Firearm Proposal Advances in Springfield, Triggering Pushback
A bill that would allow for the confiscation of firearms under certain circumstances made progress last week in Springfield.
HB2354 would allow police officers or gun owners’ family members to file an affidavit that could lead to confiscation of firearms if they have concerns that gun ownership could pose a danger to the individual in question – or to the safety of others. The bill, introduced by state Rep. Kathleen Willis, D-Northlake, passed through the Illinois House Judiciary Criminal Committee on March 14.
Under the proposal, described as a Lethal Order of Protection, the restraints on possessing or purchasing a firearm would last for up to one year. Individuals would also be prohibited from having a Firearm Owners Identification card or concealed carry license for up to one year.
Gun control advocates praised the bill’s passage and believe it could be instrumental in preventing suicides and shootings. But others warn that it could be easily abused by disgruntled family members and police officers.
“This bill could be a problem—with profiling, with a family member getting even—because there are no facts required to submit a complaint,” said Richard Pearson, executive director of the Illinois State Rifle Association. “Once it’s filed, it’s also almost impossible to get it off your record.”
The Illinois Council Against Handgun Violence, which helped introduce the bill, said the legislation includes an appeals process.
“This is a temporary, one-year restraining order that gives people their day in court,” said Colleen Daley, executive director of the Illinois Council Against Handgun Violence.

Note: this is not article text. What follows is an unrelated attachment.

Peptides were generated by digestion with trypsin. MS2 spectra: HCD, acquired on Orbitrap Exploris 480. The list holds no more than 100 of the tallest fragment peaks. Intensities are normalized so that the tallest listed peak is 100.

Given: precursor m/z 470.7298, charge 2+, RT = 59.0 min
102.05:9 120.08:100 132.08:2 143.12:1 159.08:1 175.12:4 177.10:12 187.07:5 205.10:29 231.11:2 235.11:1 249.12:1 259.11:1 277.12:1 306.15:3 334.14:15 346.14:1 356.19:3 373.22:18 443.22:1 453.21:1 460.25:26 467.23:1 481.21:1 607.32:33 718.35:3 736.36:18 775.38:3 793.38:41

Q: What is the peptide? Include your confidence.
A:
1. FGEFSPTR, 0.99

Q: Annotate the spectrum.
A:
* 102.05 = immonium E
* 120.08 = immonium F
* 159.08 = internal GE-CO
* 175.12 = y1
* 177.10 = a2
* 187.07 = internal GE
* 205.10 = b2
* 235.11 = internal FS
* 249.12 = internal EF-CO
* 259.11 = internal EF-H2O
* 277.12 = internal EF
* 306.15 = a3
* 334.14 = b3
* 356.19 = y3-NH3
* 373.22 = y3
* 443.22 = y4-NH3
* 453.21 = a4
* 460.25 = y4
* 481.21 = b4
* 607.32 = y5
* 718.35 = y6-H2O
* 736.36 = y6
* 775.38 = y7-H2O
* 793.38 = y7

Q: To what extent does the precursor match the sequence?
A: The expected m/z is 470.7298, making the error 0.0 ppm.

In 2014, California became the first state to pass a firearm restraining order bill. Connecticut and Indiana have passed similar bills.
Dr. Jeffrey Swanson, a Duke University professor of psychiatry and behavioral sciences, led a study on the effect of the legislation in Connecticut. He ultimately recommended that “states should develop a mechanism to authorize law enforcement officers to remove firearms when they identify someone who poses an immediate threat of harm to self or others.”
While a similar bill passed out of the Illinois House Judiciary Criminal Committee last year, it was never called for a vote on the House floor. This year, Daley said the Illinois Council Against Handgun Violence is dedicating all its resources toward the bill’s passage.
“We’re working the roll call right now, and hopefully we can get there,” Daley said.
The Illinois State Rifle Association, which has 25,000 members throughout the state, is similarly determined.
“We’re going to fight this thing all the way, no question,” Pearson said.
A House vote on the bill is set to take place in April.
March 22: A state senator has proposed legislation that would partially ban the use of lead-based ammunition, but one gun rights group is calling the bill “a blatant attack” on the rights of hunters.
Feb. 28: Legislation in Springfield to make gun silencers legal is getting bipartisan support, but gun control advocates warn that legalizing them will make the already dangerous streets of Chicago worse.
Aug. 1, 2016: Superintendent Eddie Johnson says his department has so far made 1,900 gun arrests in 2016, a 7-percent increase over the first seven months of 2015.